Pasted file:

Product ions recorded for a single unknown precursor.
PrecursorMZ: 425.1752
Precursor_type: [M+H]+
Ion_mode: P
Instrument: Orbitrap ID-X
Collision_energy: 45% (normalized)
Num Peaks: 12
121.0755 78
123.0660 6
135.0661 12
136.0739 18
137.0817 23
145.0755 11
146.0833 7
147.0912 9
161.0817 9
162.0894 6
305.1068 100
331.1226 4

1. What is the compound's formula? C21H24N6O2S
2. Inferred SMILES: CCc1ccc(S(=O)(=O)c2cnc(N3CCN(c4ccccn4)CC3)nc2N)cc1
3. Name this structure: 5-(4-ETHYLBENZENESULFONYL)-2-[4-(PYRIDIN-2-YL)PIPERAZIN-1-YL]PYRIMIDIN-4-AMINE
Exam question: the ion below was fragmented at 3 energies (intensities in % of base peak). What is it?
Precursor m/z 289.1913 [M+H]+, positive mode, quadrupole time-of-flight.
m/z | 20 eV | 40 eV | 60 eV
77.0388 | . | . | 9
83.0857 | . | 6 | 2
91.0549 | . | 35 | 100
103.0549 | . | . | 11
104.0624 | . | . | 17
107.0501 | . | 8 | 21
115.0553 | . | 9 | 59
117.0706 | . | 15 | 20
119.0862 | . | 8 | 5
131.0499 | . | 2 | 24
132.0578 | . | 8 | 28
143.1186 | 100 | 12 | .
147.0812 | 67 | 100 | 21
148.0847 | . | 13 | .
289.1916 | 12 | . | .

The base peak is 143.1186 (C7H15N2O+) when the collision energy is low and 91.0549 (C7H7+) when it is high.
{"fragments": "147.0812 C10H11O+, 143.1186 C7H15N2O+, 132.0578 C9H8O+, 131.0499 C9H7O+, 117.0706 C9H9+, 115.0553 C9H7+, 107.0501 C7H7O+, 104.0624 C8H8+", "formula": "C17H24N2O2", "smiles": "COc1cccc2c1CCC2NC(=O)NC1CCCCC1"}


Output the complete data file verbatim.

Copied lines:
Product ions recorded for a single unknown precursor.
PrecursorMZ: 425.1752
Precursor_type: [M+H]+
Ion_mode: P
Instrument: Orbitrap ID-X
Collision_energy: 45% (normalized)
Num Peaks: 12
121.0755 78
123.0660 6
135.0661 12
136.0739 18
137.0817 23
145.0755 11
146.0833 7
147.0912 9
161.0817 9
162.0894 6
305.1068 100
331.1226 4

1. What is the compound's formula? C21H24N6O2S
2. Inferred SMILES: CCc1ccc(S(=O)(=O)c2cnc(N3CCN(c4ccccn4)CC3)nc2N)cc1
3. Name this structure: 5-(4-ETHYLBENZENESULFONYL)-2-[4-(PYRIDIN-2-YL)PIPERAZIN-1-YL]PYRIMIDIN-4-AMINE
Exam question: the ion below was fragmented at 3 energies (intensities in % of base peak). What is it?
Precursor m/z 289.1913 [M+H]+, positive mode, quadrupole time-of-flight.
m/z | 20 eV | 40 eV | 60 eV
77.0388 | . | . | 9
83.0857 | . | 6 | 2
91.0549 | . | 35 | 100
103.0549 | . | . | 11
104.0624 | . | . | 17
107.0501 | . | 8 | 21
115.0553 | . | 9 | 59
117.0706 | . | 15 | 20
119.0862 | . | 8 | 5
131.0499 | . | 2 | 24
132.0578 | . | 8 | 28
143.1186 | 100 | 12 | .
147.0812 | 67 | 100 | 21
148.0847 | . | 13 | .
289.1916 | 12 | . | .

The base peak is 143.1186 (C7H15N2O+) when the collision energy is low and 91.0549 (C7H7+) when it is high.
{"fragments": "147.0812 C10H11O+, 143.1186 C7H15N2O+, 132.0578 C9H8O+, 131.0499 C9H7O+, 117.0706 C9H9+, 115.0553 C9H7+, 107.0501 C7H7O+, 104.0624 C8H8+", "formula": "C17H24N2O2", "smiles": "COc1cccc2c1CCC2NC(=O)NC1CCCCC1"}